Danny Yee >> Internet Censorship in Australia

Some thoughts on Internet hotlines

Consider the road system and driving laws. Many people break the law while driving, and this not infrequently causes crashes which kill and injure. Road accidents are obviously a serious problem. But most people have some idea of what is illegal on the roads - in fact most people who are using the roads have done a formal test, however simple, on the subject.

Now consider "Internet content". The law on this is difficult and uncertain, due to lack of precedents, jurisdictional complications, and the pace of technological change. The average Australian has vague understanding at best of the censorship law covering printed materials in their own jurisdiction - and none at all of the situation online. Also, online content doesn't kill people, any more than library books do.

Do we see campaigns urging people to turn in other motorists for running red lights? Nope. Do we see campaigns urging pedestrians to report drivers who nearly run them down at pedestrian crossings? Nope. But we spend millions on campaigns to get Internet users to report "content which they consider to be illegal".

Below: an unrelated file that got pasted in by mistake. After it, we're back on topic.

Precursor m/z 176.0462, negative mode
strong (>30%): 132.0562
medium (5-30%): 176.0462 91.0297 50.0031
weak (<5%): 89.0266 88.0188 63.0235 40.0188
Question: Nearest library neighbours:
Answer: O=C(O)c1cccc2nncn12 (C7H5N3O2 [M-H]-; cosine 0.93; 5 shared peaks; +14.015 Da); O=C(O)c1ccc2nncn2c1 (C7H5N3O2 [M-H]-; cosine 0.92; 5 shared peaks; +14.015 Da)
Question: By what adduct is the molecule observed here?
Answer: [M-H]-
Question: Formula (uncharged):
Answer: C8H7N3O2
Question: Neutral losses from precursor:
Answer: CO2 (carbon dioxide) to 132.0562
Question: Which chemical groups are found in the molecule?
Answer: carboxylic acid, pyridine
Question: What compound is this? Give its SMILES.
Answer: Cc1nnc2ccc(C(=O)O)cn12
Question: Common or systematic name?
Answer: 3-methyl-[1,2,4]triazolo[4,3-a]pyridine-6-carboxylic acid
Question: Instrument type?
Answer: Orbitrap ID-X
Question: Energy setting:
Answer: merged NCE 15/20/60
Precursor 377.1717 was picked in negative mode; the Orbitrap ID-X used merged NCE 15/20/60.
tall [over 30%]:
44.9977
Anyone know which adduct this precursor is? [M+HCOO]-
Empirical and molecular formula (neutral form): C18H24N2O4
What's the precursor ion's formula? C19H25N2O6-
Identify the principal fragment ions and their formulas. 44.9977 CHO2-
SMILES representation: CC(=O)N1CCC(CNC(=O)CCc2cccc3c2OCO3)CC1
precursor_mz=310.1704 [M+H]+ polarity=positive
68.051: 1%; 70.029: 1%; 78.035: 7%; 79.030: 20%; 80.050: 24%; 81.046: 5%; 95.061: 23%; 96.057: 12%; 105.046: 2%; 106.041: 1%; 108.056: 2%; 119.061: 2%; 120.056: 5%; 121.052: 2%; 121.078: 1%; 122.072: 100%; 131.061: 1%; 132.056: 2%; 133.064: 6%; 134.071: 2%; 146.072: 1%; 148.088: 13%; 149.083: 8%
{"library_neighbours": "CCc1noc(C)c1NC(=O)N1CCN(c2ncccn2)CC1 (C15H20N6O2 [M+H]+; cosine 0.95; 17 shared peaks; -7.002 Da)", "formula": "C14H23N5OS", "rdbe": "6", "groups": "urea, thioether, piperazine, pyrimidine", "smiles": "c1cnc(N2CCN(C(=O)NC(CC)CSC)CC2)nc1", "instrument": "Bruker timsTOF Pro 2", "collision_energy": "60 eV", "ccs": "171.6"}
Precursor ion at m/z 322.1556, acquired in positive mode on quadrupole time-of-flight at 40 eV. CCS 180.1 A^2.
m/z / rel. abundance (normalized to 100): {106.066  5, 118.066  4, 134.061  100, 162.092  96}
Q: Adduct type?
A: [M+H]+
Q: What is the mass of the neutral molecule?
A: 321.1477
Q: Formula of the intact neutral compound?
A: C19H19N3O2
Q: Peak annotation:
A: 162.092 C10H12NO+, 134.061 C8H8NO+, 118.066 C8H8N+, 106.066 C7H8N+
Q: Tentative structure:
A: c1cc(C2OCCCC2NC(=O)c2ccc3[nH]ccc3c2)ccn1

Oh joy. My only consolation is that we may be able to have some fun running civil disobedience campaigns when Australia gets into this. We can ring up whenever we are bored and report some random site.

"I've stumbled over this site which promotes rat ownership."
"What do you mean, rat ownership isn't illegal?"
"Please, just take a look at the site, it's really disgusting."

Or, to go the other way, perhaps:

"I've discovered this site at <complex URL which is near-impossible to transcribe accurately over the phone and which has a numeric hostname somewhere behind a firewall which drops all ICMP traffic>. I think it's located in New South Wales, and it is clearly in violation of <cite NSW's incredibly broad child pornography legislation>".
Internet Censorship in Australia << Danny Yee